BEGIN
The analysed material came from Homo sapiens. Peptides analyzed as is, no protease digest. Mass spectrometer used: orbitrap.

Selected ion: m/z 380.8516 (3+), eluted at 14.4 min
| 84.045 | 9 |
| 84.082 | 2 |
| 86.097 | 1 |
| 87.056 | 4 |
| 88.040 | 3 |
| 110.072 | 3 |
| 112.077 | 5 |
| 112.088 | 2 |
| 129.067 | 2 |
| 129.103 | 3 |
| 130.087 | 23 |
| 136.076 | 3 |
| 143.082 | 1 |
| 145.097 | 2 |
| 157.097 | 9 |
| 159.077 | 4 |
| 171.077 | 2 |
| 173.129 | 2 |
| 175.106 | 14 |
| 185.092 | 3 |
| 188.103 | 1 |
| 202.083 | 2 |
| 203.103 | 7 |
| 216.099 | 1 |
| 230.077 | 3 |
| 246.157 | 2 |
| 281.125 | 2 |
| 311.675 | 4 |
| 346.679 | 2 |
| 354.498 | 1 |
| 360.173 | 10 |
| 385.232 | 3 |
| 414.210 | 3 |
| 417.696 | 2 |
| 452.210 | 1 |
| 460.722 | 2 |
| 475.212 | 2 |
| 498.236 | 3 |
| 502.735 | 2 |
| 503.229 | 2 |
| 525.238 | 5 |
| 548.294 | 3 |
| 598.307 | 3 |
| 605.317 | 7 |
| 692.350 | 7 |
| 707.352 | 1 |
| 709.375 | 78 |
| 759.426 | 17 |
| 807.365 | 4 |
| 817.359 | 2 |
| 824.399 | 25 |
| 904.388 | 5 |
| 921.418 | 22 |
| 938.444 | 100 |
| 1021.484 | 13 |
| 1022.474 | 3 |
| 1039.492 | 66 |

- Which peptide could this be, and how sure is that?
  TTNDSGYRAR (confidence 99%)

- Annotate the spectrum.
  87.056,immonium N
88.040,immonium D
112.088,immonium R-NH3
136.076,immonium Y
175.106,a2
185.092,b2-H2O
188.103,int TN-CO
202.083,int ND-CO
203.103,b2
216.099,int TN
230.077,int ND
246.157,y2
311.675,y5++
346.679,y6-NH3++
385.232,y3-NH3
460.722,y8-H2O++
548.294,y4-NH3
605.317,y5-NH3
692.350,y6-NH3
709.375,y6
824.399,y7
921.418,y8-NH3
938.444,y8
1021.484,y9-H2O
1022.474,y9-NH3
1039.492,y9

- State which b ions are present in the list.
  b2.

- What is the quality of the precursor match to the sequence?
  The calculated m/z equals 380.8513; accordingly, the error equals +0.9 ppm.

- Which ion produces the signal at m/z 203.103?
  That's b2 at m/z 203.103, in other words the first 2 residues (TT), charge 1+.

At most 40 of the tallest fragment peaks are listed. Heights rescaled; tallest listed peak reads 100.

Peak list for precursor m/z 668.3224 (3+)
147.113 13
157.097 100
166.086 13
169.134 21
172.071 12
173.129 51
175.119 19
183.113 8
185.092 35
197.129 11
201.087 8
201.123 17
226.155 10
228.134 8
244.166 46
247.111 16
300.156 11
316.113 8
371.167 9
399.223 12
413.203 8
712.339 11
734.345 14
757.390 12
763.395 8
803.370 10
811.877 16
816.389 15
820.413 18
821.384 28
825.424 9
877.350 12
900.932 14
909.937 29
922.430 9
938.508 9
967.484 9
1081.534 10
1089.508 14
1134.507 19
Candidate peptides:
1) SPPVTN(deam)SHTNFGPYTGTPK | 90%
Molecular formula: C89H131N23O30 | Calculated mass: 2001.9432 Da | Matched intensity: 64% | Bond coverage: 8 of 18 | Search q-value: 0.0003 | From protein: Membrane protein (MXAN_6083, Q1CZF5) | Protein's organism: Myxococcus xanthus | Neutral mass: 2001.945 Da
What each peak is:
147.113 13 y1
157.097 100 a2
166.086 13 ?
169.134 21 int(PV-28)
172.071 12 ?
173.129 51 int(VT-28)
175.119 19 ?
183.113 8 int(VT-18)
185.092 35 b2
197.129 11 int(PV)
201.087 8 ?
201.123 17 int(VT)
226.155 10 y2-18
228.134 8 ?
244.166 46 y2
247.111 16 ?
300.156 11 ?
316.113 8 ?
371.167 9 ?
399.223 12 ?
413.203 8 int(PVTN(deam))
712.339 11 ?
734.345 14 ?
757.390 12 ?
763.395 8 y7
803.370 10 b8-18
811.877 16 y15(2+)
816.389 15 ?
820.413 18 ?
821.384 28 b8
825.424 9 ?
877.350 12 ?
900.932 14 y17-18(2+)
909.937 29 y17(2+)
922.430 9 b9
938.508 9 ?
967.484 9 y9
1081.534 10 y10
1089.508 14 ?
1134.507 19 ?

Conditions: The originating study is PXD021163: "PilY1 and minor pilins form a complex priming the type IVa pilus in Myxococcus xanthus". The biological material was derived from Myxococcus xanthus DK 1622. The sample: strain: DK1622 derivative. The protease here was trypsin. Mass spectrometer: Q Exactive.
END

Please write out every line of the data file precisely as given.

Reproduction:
The analysed material came from Homo sapiens. Peptides analyzed as is, no protease digest. Mass spectrometer used: orbitrap.

Selected ion: m/z 380.8516 (3+), eluted at 14.4 min
| 84.045 | 9 |
| 84.082 | 2 |
| 86.097 | 1 |
| 87.056 | 4 |
| 88.040 | 3 |
| 110.072 | 3 |
| 112.077 | 5 |
| 112.088 | 2 |
| 129.067 | 2 |
| 129.103 | 3 |
| 130.087 | 23 |
| 136.076 | 3 |
| 143.082 | 1 |
| 145.097 | 2 |
| 157.097 | 9 |
| 159.077 | 4 |
| 171.077 | 2 |
| 173.129 | 2 |
| 175.106 | 14 |
| 185.092 | 3 |
| 188.103 | 1 |
| 202.083 | 2 |
| 203.103 | 7 |
| 216.099 | 1 |
| 230.077 | 3 |
| 246.157 | 2 |
| 281.125 | 2 |
| 311.675 | 4 |
| 346.679 | 2 |
| 354.498 | 1 |
| 360.173 | 10 |
| 385.232 | 3 |
| 414.210 | 3 |
| 417.696 | 2 |
| 452.210 | 1 |
| 460.722 | 2 |
| 475.212 | 2 |
| 498.236 | 3 |
| 502.735 | 2 |
| 503.229 | 2 |
| 525.238 | 5 |
| 548.294 | 3 |
| 598.307 | 3 |
| 605.317 | 7 |
| 692.350 | 7 |
| 707.352 | 1 |
| 709.375 | 78 |
| 759.426 | 17 |
| 807.365 | 4 |
| 817.359 | 2 |
| 824.399 | 25 |
| 904.388 | 5 |
| 921.418 | 22 |
| 938.444 | 100 |
| 1021.484 | 13 |
| 1022.474 | 3 |
| 1039.492 | 66 |

- Which peptide could this be, and how sure is that?
  TTNDSGYRAR (confidence 99%)

- Annotate the spectrum.
  87.056,immonium N
88.040,immonium D
112.088,immonium R-NH3
136.076,immonium Y
175.106,a2
185.092,b2-H2O
188.103,int TN-CO
202.083,int ND-CO
203.103,b2
216.099,int TN
230.077,int ND
246.157,y2
311.675,y5++
346.679,y6-NH3++
385.232,y3-NH3
460.722,y8-H2O++
548.294,y4-NH3
605.317,y5-NH3
692.350,y6-NH3
709.375,y6
824.399,y7
921.418,y8-NH3
938.444,y8
1021.484,y9-H2O
1022.474,y9-NH3
1039.492,y9

- State which b ions are present in the list.
  b2.

- What is the quality of the precursor match to the sequence?
  The calculated m/z equals 380.8513; accordingly, the error equals +0.9 ppm.

- Which ion produces the signal at m/z 203.103?
  That's b2 at m/z 203.103, in other words the first 2 residues (TT), charge 1+.

At most 40 of the tallest fragment peaks are listed. Heights rescaled; tallest listed peak reads 100.

Peak list for precursor m/z 668.3224 (3+)
147.113 13
157.097 100
166.086 13
169.134 21
172.071 12
173.129 51
175.119 19
183.113 8
185.092 35
197.129 11
201.087 8
201.123 17
226.155 10
228.134 8
244.166 46
247.111 16
300.156 11
316.113 8
371.167 9
399.223 12
413.203 8
712.339 11
734.345 14
757.390 12
763.395 8
803.370 10
811.877 16
816.389 15
820.413 18
821.384 28
825.424 9
877.350 12
900.932 14
909.937 29
922.430 9
938.508 9
967.484 9
1081.534 10
1089.508 14
1134.507 19
Candidate peptides:
1) SPPVTN(deam)SHTNFGPYTGTPK | 90%
Molecular formula: C89H131N23O30 | Calculated mass: 2001.9432 Da | Matched intensity: 64% | Bond coverage: 8 of 18 | Search q-value: 0.0003 | From protein: Membrane protein (MXAN_6083, Q1CZF5) | Protein's organism: Myxococcus xanthus | Neutral mass: 2001.945 Da
What each peak is:
147.113 13 y1
157.097 100 a2
166.086 13 ?
169.134 21 int(PV-28)
172.071 12 ?
173.129 51 int(VT-28)
175.119 19 ?
183.113 8 int(VT-18)
185.092 35 b2
197.129 11 int(PV)
201.087 8 ?
201.123 17 int(VT)
226.155 10 y2-18
228.134 8 ?
244.166 46 y2
247.111 16 ?
300.156 11 ?
316.113 8 ?
371.167 9 ?
399.223 12 ?
413.203 8 int(PVTN(deam))
712.339 11 ?
734.345 14 ?
757.390 12 ?
763.395 8 y7
803.370 10 b8-18
811.877 16 y15(2+)
816.389 15 ?
820.413 18 ?
821.384 28 b8
825.424 9 ?
877.350 12 ?
900.932 14 y17-18(2+)
909.937 29 y17(2+)
922.430 9 b9
938.508 9 ?
967.484 9 y9
1081.534 10 y10
1089.508 14 ?
1134.507 19 ?

Conditions: The originating study is PXD021163: "PilY1 and minor pilins form a complex priming the type IVa pilus in Myxococcus xanthus". The biological material was derived from Myxococcus xanthus DK 1622. The sample: strain: DK1622 derivative. The protease here was trypsin. Mass spectrometer: Q Exactive.